While time is money in any business venture, nowhere are the two tied more closely together than in the trucking/transport industry. Trucks are hired to move goods from one location to another within a specified period of time. Anything that keeps the truck from moving down the road is a potential hindrance to the successful completion of that mission.
In the interest of efficiency, most independent truckers will work on lining up their next load or two while they are on the road delivering the current load. This process involves checking an online load board to see what’s available, contacting the broker, and exchanging information. It is the last part where things can break down. Because certain background documents and contracts need to be signed, of necessity they must be sent by fax. Ordinarily this means the trucker must pull into a truck stop, sometimes wait in line for a fax machine to become available, and then transmit the document page-by-page. In the meantime, the clock keeps counting down, putting early delivery bonuses and/or late delivery penalties at risk.
Macstran is a female-owned Nevada corporation that hauls produce and seafood between Florida and California. Owner Peggy McClelland is a serial entrepreneur, having previously started a successful restaurant and bed and breakfast in the Pacific Northwest. She heard the call of the open road, got her license along with her husband Robert, and began driving for various leasing companies.
One day, when her accountant pointed out that the amount of money she’d paid to the leasing companies would have bought her almost two trailers of her own, her entrepreneurial spirit rose up and she started Macstran. She currently owns one regular Volvo rig and one refrigeration truck, but has plans to expand her fleet to nine in the near future, and 12 total eventually.
While it was absolutely necessary, Peggy was finding that the process of lining up the load for the return trip was getting in the way of delivering the current load. She could use her wireless connection to search two Internet-based load boards for available opportunities while on the move. But once she found one, they’d have to stop the truck to take care of the paperwork in order to bid for it.
If the load was with a broker with whom she’d worked before she would have to contact the broker and have a contract sent to a fax machine at a truck stop. Once the fax came in she would look it over, and if all was in order she would sign it and send it back. This process could take a half hour or more, depending on how busy the fax machine at the truck stop was.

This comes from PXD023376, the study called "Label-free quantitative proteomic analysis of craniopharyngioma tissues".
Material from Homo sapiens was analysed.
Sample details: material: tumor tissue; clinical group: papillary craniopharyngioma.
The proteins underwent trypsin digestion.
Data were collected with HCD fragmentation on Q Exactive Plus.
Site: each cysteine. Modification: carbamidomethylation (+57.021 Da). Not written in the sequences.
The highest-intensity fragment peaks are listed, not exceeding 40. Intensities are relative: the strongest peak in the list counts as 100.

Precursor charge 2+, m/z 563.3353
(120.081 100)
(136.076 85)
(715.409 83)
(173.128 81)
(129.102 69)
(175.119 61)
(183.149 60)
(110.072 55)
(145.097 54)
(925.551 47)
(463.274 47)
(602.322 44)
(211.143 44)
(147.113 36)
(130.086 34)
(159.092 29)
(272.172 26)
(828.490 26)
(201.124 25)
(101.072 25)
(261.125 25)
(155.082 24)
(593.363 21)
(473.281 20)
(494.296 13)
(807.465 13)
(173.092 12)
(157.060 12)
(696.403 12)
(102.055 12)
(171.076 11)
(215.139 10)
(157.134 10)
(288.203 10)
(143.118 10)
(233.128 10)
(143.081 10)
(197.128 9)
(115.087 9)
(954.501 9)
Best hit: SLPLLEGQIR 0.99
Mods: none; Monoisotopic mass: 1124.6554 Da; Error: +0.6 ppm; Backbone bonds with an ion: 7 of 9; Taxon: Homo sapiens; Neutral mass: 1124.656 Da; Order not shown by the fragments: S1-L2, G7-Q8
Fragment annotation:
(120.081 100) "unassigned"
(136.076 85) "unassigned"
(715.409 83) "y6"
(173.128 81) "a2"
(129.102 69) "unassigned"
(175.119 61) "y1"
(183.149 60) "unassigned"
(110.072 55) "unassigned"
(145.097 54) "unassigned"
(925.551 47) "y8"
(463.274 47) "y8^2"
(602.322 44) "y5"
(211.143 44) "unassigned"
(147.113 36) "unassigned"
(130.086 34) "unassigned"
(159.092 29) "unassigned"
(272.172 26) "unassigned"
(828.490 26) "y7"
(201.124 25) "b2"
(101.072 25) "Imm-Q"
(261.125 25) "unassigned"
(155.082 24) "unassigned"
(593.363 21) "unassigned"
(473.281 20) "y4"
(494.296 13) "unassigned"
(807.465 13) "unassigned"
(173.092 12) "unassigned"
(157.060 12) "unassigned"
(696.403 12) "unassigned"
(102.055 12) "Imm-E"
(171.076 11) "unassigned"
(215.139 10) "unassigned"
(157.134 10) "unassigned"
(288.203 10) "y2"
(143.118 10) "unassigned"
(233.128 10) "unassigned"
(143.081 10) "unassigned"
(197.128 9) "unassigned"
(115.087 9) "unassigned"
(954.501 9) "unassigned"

If the load was with a new broker it was even time-consuming. First Peggy would have to check the broker and its credit rating. If all was well she would have to fax a package of information about her business, have the broker approve it, and then receive the contract. Either way, it was time being spent standing still that could’ve been spent moving produce and seafood between Florida and California. Peggy knew that with all the modern technology available that there must be a better way.
One day as Peggy was describing her concerns to one of the brokers she works with regularly, the broker suggested she try Internet faxing with MyFax.
“The difference was immediate,” Peggy says. “I was able to connect to their server right away and the fax went through without a hitch. I even received a confirmation that it had been delivered in my e-mail account. The contract was completed within minutes, and we didn’t even have to slow down much less stop. I’ve been a fan ever since.”
As faxed contracts come in Peggy prints them out using the combination printer/scanner she keeps in the cab. After reviewing them she signs them and scans them back into her computer. From there they can be faxed back to the broker using MyFax.
The cost differential is another factor that Peggy likes. At the typical truck stop, sending and receiving faxes can run $3 per page. By the time a five-page contract is completed both ways the driver has spent $30. Macstran’s MyFax account costs just $10 per month to send 100 and receive 200 pages, which means it pays for itself three times over with the first contract. She adds that she has never gone over those monthly page counts, making it extremely economical.
The only question mark comes from the ability to get a wireless connection in certain areas. “When you’re in a valley it can be difficult to get or maintain an Internet connection,” Peggy says. “But that’s pretty rare, and usually resolves itself within a few minutes. As long as I can connect to the Internet I’m able to send and receive faxes.”